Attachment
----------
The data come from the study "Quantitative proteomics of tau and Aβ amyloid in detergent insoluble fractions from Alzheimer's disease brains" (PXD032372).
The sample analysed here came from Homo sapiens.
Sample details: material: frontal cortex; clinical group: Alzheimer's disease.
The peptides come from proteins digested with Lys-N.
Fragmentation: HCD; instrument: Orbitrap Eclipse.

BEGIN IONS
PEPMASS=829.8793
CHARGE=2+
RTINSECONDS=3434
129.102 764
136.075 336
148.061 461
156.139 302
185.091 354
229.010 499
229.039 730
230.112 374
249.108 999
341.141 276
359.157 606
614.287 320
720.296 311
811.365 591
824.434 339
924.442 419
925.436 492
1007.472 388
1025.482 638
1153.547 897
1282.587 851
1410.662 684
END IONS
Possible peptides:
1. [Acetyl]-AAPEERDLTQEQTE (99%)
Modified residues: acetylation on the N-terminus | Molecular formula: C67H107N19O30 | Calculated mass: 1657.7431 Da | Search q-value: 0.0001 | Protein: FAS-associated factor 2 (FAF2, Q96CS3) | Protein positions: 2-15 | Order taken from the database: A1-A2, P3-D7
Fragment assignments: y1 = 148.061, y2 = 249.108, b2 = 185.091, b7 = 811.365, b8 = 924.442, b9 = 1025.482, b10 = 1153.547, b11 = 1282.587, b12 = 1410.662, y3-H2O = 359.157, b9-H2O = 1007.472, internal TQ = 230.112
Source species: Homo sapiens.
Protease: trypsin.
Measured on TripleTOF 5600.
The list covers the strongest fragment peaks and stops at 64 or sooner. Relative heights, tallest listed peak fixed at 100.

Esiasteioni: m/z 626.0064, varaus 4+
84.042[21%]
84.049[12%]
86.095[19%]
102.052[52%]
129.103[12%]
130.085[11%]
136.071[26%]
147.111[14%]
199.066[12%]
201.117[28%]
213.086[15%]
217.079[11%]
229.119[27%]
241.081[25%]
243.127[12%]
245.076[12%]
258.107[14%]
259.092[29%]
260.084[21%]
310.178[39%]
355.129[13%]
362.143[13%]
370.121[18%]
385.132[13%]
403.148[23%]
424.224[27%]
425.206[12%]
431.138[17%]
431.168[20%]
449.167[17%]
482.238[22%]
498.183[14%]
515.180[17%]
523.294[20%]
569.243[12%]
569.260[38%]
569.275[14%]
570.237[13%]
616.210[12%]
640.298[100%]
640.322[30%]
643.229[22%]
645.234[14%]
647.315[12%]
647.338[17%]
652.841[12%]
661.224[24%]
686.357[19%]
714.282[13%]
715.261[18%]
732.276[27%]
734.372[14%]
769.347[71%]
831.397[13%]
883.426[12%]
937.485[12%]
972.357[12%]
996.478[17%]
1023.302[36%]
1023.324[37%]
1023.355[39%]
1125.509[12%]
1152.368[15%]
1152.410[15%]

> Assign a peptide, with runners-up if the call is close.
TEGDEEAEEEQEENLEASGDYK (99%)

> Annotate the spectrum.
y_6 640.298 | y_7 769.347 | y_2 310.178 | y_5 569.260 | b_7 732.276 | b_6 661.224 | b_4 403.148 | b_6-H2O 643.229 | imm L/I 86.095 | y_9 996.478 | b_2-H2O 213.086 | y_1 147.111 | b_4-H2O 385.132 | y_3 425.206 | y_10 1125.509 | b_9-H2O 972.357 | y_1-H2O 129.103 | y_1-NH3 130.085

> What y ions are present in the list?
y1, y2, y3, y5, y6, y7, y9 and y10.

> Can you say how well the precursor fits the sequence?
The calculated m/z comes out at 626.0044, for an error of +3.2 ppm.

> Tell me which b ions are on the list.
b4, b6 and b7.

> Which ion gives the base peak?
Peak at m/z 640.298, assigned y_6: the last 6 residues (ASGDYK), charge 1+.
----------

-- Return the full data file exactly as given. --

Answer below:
The data come from the study "Quantitative proteomics of tau and Aβ amyloid in detergent insoluble fractions from Alzheimer's disease brains" (PXD032372).
The sample analysed here came from Homo sapiens.
Sample details: material: frontal cortex; clinical group: Alzheimer's disease.
The peptides come from proteins digested with Lys-N.
Fragmentation: HCD; instrument: Orbitrap Eclipse.

BEGIN IONS
PEPMASS=829.8793
CHARGE=2+
RTINSECONDS=3434
129.102 764
136.075 336
148.061 461
156.139 302
185.091 354
229.010 499
229.039 730
230.112 374
249.108 999
341.141 276
359.157 606
614.287 320
720.296 311
811.365 591
824.434 339
924.442 419
925.436 492
1007.472 388
1025.482 638
1153.547 897
1282.587 851
1410.662 684
END IONS
Possible peptides:
1. [Acetyl]-AAPEERDLTQEQTE (99%)
Modified residues: acetylation on the N-terminus | Molecular formula: C67H107N19O30 | Calculated mass: 1657.7431 Da | Search q-value: 0.0001 | Protein: FAS-associated factor 2 (FAF2, Q96CS3) | Protein positions: 2-15 | Order taken from the database: A1-A2, P3-D7
Fragment assignments: y1 = 148.061, y2 = 249.108, b2 = 185.091, b7 = 811.365, b8 = 924.442, b9 = 1025.482, b10 = 1153.547, b11 = 1282.587, b12 = 1410.662, y3-H2O = 359.157, b9-H2O = 1007.472, internal TQ = 230.112
Source species: Homo sapiens.
Protease: trypsin.
Measured on TripleTOF 5600.
The list covers the strongest fragment peaks and stops at 64 or sooner. Relative heights, tallest listed peak fixed at 100.

Esiasteioni: m/z 626.0064, varaus 4+
84.042[21%]
84.049[12%]
86.095[19%]
102.052[52%]
129.103[12%]
130.085[11%]
136.071[26%]
147.111[14%]
199.066[12%]
201.117[28%]
213.086[15%]
217.079[11%]
229.119[27%]
241.081[25%]
243.127[12%]
245.076[12%]
258.107[14%]
259.092[29%]
260.084[21%]
310.178[39%]
355.129[13%]
362.143[13%]
370.121[18%]
385.132[13%]
403.148[23%]
424.224[27%]
425.206[12%]
431.138[17%]
431.168[20%]
449.167[17%]
482.238[22%]
498.183[14%]
515.180[17%]
523.294[20%]
569.243[12%]
569.260[38%]
569.275[14%]
570.237[13%]
616.210[12%]
640.298[100%]
640.322[30%]
643.229[22%]
645.234[14%]
647.315[12%]
647.338[17%]
652.841[12%]
661.224[24%]
686.357[19%]
714.282[13%]
715.261[18%]
732.276[27%]
734.372[14%]
769.347[71%]
831.397[13%]
883.426[12%]
937.485[12%]
972.357[12%]
996.478[17%]
1023.302[36%]
1023.324[37%]
1023.355[39%]
1125.509[12%]
1152.368[15%]
1152.410[15%]

> Assign a peptide, with runners-up if the call is close.
TEGDEEAEEEQEENLEASGDYK (99%)

> Annotate the spectrum.
y_6 640.298 | y_7 769.347 | y_2 310.178 | y_5 569.260 | b_7 732.276 | b_6 661.224 | b_4 403.148 | b_6-H2O 643.229 | imm L/I 86.095 | y_9 996.478 | b_2-H2O 213.086 | y_1 147.111 | b_4-H2O 385.132 | y_3 425.206 | y_10 1125.509 | b_9-H2O 972.357 | y_1-H2O 129.103 | y_1-NH3 130.085

> What y ions are present in the list?
y1, y2, y3, y5, y6, y7, y9 and y10.

> Can you say how well the precursor fits the sequence?
The calculated m/z comes out at 626.0044, for an error of +3.2 ppm.

> Tell me which b ions are on the list.
b4, b6 and b7.

> Which ion gives the base peak?
Peak at m/z 640.298, assigned y_6: the last 6 residues (ASGDYK), charge 1+.